I’m not interested in the liberal mantra that all choices are equal. We have to talk about who is harmed, who benefits, and who is always left out of the picture. The gay-marriage agenda has systematically redirected resources in the wrong direction—away from the people who need help the most, and toward a politic that embraces straight privilege at any cost. We all make compromises in order to survive this hideous world—if someone wants to get married to obtain a lover’s health coverage, that might be an important compromise to make. But we can’t think of this as progress. Gay marriage comes at the cost of broader social struggles—imagine how much closer we could be to universal single-payer health care or to ending U.S. wars if the last twenty years of star-spangled militaristic gay-marriage mania had centered around these issues.
But then, a follow-up question, from someone who thought I was creating a binary between queer and assimilationist. I’m not creating a binary—I’m talking about a power dynamic that exists. Assimilationist gay power brokers wield tremendous political clout, masterminding the ghastly spectacles of consumer loyalty that masquerade as “LGBT” identity while monopolizing resources—financial, political, social, emotional, and intimate. Straight people are not going to hold gay people with power accountable for the violence they enact, whether through gentrification or prioritization of the fittest—they are too busy hiding their own homophobia or too anxious they will be accused of anti-gay bigotry.
I’m worried that even queer dissenters are internalizing the gay-establishment notion that somehow a queer politic that starts with talking about universal access to basic needs instead of accepting a privatized, sanitized, corporate-cozy gay identity is “excluding” those with more privilege. I’m worried that when we say that instead of fighting for marriage, military inclusion, and hate-crimes legislation, we need to fight for an end to fundamental institutions of oppression, this is considered “divisive” if we don’t start with the absurd statement that the right to get hitched by the state or the right to go abroad and kill people is somehow a launching point toward social justice. I’m worried that when queers articulate the need to fight for gender, sexual, social, and political self-determination for everyone, we are told we are enacting violence by excluding those who are comfortable with the status quo; I’m especially concerned when this sentiment comes from other anti-assimilationist queers.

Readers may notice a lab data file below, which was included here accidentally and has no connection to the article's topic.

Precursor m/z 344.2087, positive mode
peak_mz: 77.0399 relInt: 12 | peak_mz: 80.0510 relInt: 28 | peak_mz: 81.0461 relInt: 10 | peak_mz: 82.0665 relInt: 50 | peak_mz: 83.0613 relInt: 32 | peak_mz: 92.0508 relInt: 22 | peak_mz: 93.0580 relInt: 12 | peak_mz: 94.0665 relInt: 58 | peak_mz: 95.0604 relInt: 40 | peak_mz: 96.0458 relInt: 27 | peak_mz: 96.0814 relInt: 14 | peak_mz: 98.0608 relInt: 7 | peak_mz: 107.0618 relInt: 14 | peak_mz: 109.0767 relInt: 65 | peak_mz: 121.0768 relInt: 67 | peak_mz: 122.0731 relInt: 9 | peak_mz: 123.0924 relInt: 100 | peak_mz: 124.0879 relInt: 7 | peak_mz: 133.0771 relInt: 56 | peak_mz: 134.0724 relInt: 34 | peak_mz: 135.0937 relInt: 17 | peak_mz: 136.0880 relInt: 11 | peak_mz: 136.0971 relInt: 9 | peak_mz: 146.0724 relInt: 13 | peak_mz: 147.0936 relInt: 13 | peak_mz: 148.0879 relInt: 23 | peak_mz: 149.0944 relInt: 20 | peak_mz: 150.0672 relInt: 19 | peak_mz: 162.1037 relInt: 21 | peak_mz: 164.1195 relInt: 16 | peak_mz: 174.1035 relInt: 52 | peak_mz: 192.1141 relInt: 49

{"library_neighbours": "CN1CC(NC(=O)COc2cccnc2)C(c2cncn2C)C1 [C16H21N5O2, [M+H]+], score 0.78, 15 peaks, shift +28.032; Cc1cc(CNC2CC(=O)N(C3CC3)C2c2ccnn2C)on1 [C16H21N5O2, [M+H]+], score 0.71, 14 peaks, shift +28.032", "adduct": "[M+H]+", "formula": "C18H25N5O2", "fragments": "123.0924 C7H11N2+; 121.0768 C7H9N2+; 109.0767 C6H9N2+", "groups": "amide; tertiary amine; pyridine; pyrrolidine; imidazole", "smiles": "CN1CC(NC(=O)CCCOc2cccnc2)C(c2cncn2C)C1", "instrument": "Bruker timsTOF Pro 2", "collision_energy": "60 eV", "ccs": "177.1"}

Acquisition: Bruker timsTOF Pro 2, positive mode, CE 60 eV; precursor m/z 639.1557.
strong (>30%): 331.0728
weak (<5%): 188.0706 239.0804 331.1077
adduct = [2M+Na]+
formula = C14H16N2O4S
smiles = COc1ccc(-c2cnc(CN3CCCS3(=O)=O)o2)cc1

The gay establishment has long perpetuated the mythology that there are only two sides to the debate—the smiling, happy, “we’re just like you” face of gay normalcy versus raging Christian fundamentalists who think all queers are going to burn in hell. That dichotomy excludes all of us who embrace a more complicated, critical, and engaged vision of queer splendor, and I believe it’s crucial for critics of the gay establishment (or religious fundamentalism) not to capitulate to its terms. As CAConrad says in his contribution to Why Are Faggots So Afraid of Faggots, “this time of assimilation means that we need to become even angrier and more rebellious and creative so we can change the grim, apathetic direction in which we’re all headed.”